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How to check php compatibility

By Eduardo García ● CTO | June 7th, 2015

Sometimes do you receive the scary mission of validating if your PHP project will continue working if we upgrade or downgrade the PHP version used in production server.

As you can imagine this is an extraordinarily complex task because you have determined what pieces of code must be changed to continue working under new server conditions and any omission could be and would be a massive responsibility above your shoulders.

Therefore, what you can do? Trust in your good judge about code compatibility sounds like a wrong approach and indeed it’s a terrible approach even though if you believe do you know well the application.

Fortunately, there is an open source project to enable you to do this check automatically, and today I will talk more specifically about the project PHPCompatibility.

Install PHP CodeSniffer

It’s possible to install PHP CodeSniffer using PEAR, but I would recommend use composer instead of PEAR.

Is necessary to inform to your system where PHP CodeSniffer binary phpcs could found after install with composer using the following command.

export PATH=~/.composer/vendor/bin:$PATH

After that, we must execute composer to install PHP CodeSniffer using the following command.

composer global require "squizlabs/php_codesniffer=2.*"

To check the installation was successful we could check running this command. This command will list the installed coding standards.

$ phpcs -i
The installed coding standards are MySource, PEAR, PHPCS, PSR1, PSR2, 
  Squiz and Zend

Those code standards are located at ~/.composer/vendor/squizlabs/php_codesniffer/CodeSniffer/Standards

Installing PHPCompatibility code standard.

To download PHPCompatibility code standard, we have to follow these instructions.

$ ~/.composer/vendor/squizlabs/php_codesniffer/CodeSniffer/Standards
$ git clone https://github.com/wimg/PHPCompatibility.git

Using phpcs -i we can double check the new code standard is available to be used.

$ phpcs -i
The installed coding standards are MySource, PEAR, PHPCompatibility, 
  PHPCS, PSR1, PSR2, Squiz and Zend

Checking compatibility

Firstly, you have to define if you a report including errors or warnings or both, in my case I want to exclude warnings to focus in fatal errors of PHP I could get after a PHP upgrade in my production server using the following configuration for phpcs.

phpcs --config-set error_severity 1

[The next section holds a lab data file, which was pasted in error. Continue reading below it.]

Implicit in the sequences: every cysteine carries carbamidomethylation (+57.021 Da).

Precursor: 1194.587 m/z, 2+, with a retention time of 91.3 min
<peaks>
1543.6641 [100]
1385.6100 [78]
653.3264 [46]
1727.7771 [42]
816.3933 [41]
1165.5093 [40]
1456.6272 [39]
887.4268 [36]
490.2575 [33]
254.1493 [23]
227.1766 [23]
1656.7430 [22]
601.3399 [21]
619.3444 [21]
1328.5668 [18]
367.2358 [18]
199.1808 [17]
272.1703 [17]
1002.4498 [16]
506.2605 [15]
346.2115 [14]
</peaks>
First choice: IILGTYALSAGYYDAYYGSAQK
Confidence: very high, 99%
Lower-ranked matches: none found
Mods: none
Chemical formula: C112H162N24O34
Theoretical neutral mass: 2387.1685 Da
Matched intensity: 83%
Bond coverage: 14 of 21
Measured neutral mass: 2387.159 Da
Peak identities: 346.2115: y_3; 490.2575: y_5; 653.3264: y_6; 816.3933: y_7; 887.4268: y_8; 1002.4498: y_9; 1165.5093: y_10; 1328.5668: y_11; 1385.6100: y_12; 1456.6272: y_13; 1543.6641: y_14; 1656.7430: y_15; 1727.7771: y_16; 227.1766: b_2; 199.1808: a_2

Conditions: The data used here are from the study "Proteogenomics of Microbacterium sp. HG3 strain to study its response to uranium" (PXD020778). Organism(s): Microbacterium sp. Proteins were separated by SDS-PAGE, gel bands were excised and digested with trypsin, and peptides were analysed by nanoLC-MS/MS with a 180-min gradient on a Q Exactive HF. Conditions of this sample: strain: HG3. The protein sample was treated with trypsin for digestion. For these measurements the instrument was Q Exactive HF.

phpcs --config-set warning_severity 0

Executive report

If you want to show to your superior an executive report about how will be an upgrade/downgrade of PHP version in your application, you can get an overview report using the following command.

$ phpcs --report=source --standard=PHPCompatibility \
--extensions=php,inc,module,install --runtime-set testVersion 5.5 -pvs .

The command above analyze all files with extension .php, .inc, .module and .install because and I want to analyze a Drupal project, moreover, I want to check the compatibility of this project with PHP 5.5 showing the progress of this analysis.

This command will generate an output similar to the following list.

SOURCE                                                           COUNT
PHPCompatibility.PHP.RemovedExtensions                           365
PHPCompatibility.PHP.DeprecatedNewReference                      153
PHPCompatibility.PHP.ForbiddenNamesAsInvokedFunctions            6
PHPCompatibility.PHP.DeprecatedFunctions                         3

Time: 3 mins, 46.3 secs; Memory: 185.25Mb

Detailed report

To evaluate the statement of work to be prepared for the PHP version change, we can get a detail report in a file using this command.

phpcs --standard=PHPCompatibility --extensions=php,inc,module,install \
--report-full=/Users/enzo/Desktop/CS-report.txt \
--runtime-set testVersion 5.5 -pvs .

The command above will produce an output similar to this.

FILE: /Users/enzo/drupal/includes/common.inc
 1797 | ERROR | 'clone' is a reserved keyword introduced in PHP version
      |       | 5.0 and cannot be invoked as a function (T_CLONE)
      |       | (PHPCompatibility.PHP.ForbiddenNamesAsInvokedFunctions)

I hope you found this post useful.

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